“It is true that he is part of a nationalist populist right which has swept through other countries, but on top of that, he has inherited the most extreme positions of his former party”, explains Robert Funk, professor. of Political Science at the Universidad de Chile and Associate Researcher at the Center for Strategic and International Studies.

The lack of attractive candidates at the center of the political spectrum, the economic downturn, anti-communist sentiments and the weakening of the government due to social unrest, say experts, explain Kast’s rapid soaring.

Catalina Justiniano, a 43-year-old freelance graphic designer and mother of three, told CNN that she identifies with moderate right-wing politics. She was considering voting for Sebastián Sichel, the independent candidate who represents the center-right. But then she watched the televised debates.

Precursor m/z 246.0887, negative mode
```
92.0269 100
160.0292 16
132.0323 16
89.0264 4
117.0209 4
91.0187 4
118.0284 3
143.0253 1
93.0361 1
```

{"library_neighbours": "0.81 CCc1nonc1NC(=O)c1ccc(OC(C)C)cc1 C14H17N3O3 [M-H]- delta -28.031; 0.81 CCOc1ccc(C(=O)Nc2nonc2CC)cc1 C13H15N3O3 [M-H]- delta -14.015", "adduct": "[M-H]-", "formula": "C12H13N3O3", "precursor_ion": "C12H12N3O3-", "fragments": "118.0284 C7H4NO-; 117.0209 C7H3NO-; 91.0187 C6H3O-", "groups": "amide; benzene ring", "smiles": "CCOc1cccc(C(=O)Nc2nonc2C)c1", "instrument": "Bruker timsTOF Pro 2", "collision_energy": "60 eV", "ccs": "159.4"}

“I changed my mind. I felt Sichel soften, not clearly answering questions and I lost my confidence in him. Kast was the candidate who had a clear stance on the issues that matter and who called things by name, ”she said.

Justiniano says the October 2019 social uprising and pandemic deeply affected his family. She lost much of her income and felt insecure due to the violence of the riots. Now she wants to live in peace.

“I want no one to give me money. I want to be able to earn my salary. I want to go to work without worrying about taking public transport,” she says.

Justiniano’s position sums up the general feeling of some center voters who were disappointed with the proposed candidates. Experts say Sichel failed to keep up the momentum he initially gained, and center-left candidate Yasna Provoste, a member of the mainstream Christian Democratic Party and the lone candidate, later joined the race. and failed to fully connect with its target electorate.

Move away from the center

According to Kenneth Bunker, political scientist and director of Tresquintos.cl, a digital platform for political analysis, Chileans don’t think so much in terms of left or right politics as they do in terms of the divide between chaos and order.

“Chaos does not only mean violence. It is also the disarray that some of the economic measures taken after the uprising in October 2019 have caused. Prices have increased and inflation is at 6%,” he said. he told CNN.